Up until now, the UK and the other EU Member States have managed risks jointly by setting common rules. And the European Court of Justice has guaranteed that they are enforced against operators from all Member States. As a result, countries are willing to accept that operators from across the EU export financial services – and also risks – into their territory, without supervising those operators themselves.

With Brexit, the UK will move away from this system. As a consequence, each side will have to set and implement its own rules to protect investors and ensure financial stability. In the words of Chancellor Hammond, "neither side can be a simple rule taker".

But the EU has a long history of relying on the regulation and supervision of third countries, provided they achieve the same results as our own. We call this equivalence. As of today, we have over 200 equivalence decisions benefitting over 30 non-EU jurisdictions. No one else has a more open, comprehensive and structured framework of regulatory reliance on third countries.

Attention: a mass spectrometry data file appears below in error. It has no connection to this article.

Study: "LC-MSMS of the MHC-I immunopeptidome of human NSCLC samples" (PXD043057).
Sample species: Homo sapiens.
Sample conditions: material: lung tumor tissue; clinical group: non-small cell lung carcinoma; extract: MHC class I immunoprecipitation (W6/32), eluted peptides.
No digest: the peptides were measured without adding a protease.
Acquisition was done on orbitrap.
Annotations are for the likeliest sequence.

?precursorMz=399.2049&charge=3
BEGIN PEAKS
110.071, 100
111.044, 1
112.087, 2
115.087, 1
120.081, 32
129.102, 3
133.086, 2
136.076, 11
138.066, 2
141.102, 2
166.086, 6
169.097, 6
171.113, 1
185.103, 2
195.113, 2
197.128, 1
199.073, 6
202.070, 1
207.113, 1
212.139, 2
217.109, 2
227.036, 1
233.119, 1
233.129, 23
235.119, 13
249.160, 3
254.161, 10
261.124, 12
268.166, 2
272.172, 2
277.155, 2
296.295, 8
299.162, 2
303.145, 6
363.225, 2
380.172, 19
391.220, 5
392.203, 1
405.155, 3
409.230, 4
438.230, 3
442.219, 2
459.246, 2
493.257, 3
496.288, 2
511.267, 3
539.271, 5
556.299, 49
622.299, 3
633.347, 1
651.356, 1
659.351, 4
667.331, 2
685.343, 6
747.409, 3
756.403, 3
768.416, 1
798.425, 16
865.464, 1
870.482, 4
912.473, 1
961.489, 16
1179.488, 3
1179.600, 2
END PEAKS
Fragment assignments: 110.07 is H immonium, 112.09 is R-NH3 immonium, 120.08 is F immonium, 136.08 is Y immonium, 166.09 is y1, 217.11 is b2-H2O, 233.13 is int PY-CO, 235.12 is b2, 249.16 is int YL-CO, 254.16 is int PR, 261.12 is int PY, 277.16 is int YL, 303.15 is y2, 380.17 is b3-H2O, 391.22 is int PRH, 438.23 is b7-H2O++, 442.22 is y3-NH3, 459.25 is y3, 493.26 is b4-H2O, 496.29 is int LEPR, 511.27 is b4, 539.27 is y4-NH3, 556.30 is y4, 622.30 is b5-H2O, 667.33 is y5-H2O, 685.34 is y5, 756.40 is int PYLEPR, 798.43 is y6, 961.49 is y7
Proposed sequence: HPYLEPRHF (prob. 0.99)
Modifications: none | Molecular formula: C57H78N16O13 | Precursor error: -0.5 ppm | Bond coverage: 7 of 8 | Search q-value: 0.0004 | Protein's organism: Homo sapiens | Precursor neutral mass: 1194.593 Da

As an example, let me use the equivalence decisions granted under EMIR, the European Market Infrastructure Regulation, the EU's framework for derivatives clearing: with equivalence, a central counterparty complying with the rules of a third country can be allowed to provide services to clearing members or trading venues established within the EU. Currently, we have extended this equivalence to central counterparties in 15 non-EU jurisdictions. This includes the US, where this decision has confirmed our close cooperation with US authorities, with the US in turn relying on EU rules.